Once a trader has executed a trade, and it becomes profitable, the primary goal is to keep as much of the profit as possible and avoid it becoming a loss.
To prevent this from happening, the trader can move his/her stop-loss order to a level that protects at least part of the unrealized profits. Whether a trader is buying or selling short, there are various ways to employ a stop-loss order to try to protect profits.
[Definition] A trader places a stop loss order to automatically cut losses in a trade at or near a price specified by the trader. The order executes at the next best market price after the bid or ask touches the price level - depending on whether it is a buy or sell stop order.
Moving stop-loss orders to breakeven
One of the most basic ways a trader can employ a stop-loss order to protect profits is to move the order to just better than breakeven.
Traders looking to make a profit from a price rise in the market can execute this technique by placing their stop-loss order slightly above their initial buy order.
For example, if a trader makes an initial buy at €12,000 in the DAX index, and the market then advances to €12,030, he may move his stop-loss order to €12,005, five points above breakeven. This enables him to protect at least a portion of his profits if the market turns back down.
The reverse is true for traders who are selling short. Using the same example as above, if the trader makes an initial entry to sell the DAX short at 12,000; they might move the stop order down to 11,995 once the market moves several points lower. Again, this enables the trader to lock in at least part of the profits.
Moving averages to adjust a stop loss
When the market continues to move in a trader’s favor, he can use stop-loss orders to protect his profits by periodically adjusting its placement in accordance with the market’s price movement. One popular method for determining stop-loss order placement is by placing the stop slightly below a major moving average – if a buyer – or slightly above a moving average if selling short.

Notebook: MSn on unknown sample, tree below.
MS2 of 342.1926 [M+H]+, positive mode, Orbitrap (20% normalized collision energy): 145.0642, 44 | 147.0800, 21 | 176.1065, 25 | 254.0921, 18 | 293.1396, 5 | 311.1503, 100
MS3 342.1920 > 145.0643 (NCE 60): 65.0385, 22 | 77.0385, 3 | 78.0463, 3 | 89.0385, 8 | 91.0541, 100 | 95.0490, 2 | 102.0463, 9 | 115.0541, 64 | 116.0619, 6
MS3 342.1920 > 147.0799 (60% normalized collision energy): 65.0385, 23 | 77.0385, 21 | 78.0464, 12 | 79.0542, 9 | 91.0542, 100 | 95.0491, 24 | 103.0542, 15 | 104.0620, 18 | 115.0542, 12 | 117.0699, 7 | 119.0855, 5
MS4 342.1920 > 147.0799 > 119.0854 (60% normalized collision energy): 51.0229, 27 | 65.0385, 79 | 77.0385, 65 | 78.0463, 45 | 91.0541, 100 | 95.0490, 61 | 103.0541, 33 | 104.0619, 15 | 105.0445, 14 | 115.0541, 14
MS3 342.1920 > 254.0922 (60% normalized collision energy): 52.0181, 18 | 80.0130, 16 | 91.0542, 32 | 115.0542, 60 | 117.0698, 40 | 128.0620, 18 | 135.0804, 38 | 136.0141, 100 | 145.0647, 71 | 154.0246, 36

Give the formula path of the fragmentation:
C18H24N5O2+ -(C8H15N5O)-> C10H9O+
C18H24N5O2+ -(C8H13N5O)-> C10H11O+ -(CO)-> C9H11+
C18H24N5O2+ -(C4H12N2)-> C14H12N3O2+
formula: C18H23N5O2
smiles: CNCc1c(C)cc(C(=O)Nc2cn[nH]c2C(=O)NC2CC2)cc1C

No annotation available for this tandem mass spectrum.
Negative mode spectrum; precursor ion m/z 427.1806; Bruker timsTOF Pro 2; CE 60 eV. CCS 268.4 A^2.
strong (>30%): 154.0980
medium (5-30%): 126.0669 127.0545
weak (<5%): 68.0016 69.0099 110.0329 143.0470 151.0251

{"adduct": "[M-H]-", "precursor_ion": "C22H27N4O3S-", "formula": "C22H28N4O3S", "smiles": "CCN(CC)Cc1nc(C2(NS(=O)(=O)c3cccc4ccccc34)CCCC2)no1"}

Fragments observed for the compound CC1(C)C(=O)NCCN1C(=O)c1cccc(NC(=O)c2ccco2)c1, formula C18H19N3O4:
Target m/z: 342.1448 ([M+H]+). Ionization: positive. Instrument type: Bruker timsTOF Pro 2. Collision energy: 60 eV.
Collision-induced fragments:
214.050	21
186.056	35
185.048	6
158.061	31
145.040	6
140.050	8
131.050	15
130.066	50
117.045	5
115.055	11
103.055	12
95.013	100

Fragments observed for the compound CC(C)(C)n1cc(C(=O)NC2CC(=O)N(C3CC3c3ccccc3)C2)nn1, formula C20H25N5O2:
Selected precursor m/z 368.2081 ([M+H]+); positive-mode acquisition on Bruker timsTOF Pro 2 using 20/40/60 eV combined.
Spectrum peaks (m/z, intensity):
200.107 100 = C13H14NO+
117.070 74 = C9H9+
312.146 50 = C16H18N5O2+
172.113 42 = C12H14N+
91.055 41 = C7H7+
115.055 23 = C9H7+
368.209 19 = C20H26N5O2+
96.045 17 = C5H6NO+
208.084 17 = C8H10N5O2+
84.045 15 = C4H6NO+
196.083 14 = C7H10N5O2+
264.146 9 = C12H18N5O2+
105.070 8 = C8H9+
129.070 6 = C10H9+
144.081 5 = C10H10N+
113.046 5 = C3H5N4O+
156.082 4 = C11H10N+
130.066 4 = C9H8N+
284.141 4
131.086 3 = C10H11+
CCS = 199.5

The theory behind using moving averages to help place stop-loss orders is relatively simple. When there is an uptrend in place, price tends to stay above a major moving average such as the 10, 20, or 50-period moving average. Therefore, a trader can continue to move his stop orders, placing them slightly below the moving average that moves up along with, but slightly trailing, price. This enables continually locking in a larger amount of open profit as price advances, while ensuring to exit if the market turns to the downside.
Again, the opposite is true for traders selling short. The trader following a downtrend can move his stop order regularly, making sure to keep it just above a moving average line. This keeps them in the trade as the market moves further downward, but also acts as a safety net, stopping them out with at least part of the profits intact if the market should reverse to the upside.
Using other technical indicators
Traders may want to use other technical indicators to help them determine how to adjust their stop order placement. For example, traders can utilize the Parabolic SAR. This indicator, developed by the noted technical analyst, Welles Wilder, is purposely designed to trail trends and signal trend reversals. In fact, SAR stands for “stop and reverse”.
The SAR is represented on a chart by a series of dots that always trails price movement. It is illustrated on the chart below, where one can see that a trader who had bought into the uptrend on the left hand side of the chart would have captured a considerable portion of the advance in price before being stopped out when the price crossed the SAR dots.
A trader selling into the downtrend on the right hand side of the chart and keeping the stop above the SAR dots would have been able to safely continue to ride the downtrend without being stopped out by temporary upside retracements.
The same basic theory applies when using this indicator. A trader looking for upward movement can continue to adjust his stop order, placing it slightly below the Parabolic SAR dots. In the event that the market turns, the trader is stopped out before losing all of his profit. The trader selling short places his order just above the dots, thus protecting his gains and ensuring he will be protected if the market turns.
Traders may also elect to use any other of a number of technical indicators, such as Bollinger Bands or Fibonacci retracement levels, to determine stop-loss placement.
Every trader wants to maximise profit while also minimising risk. Here we have discussed three of the many ways that traders can utilize stop-loss orders to safeguard their profits in winning trades, with the assurance that they have some protection if the market turns against them.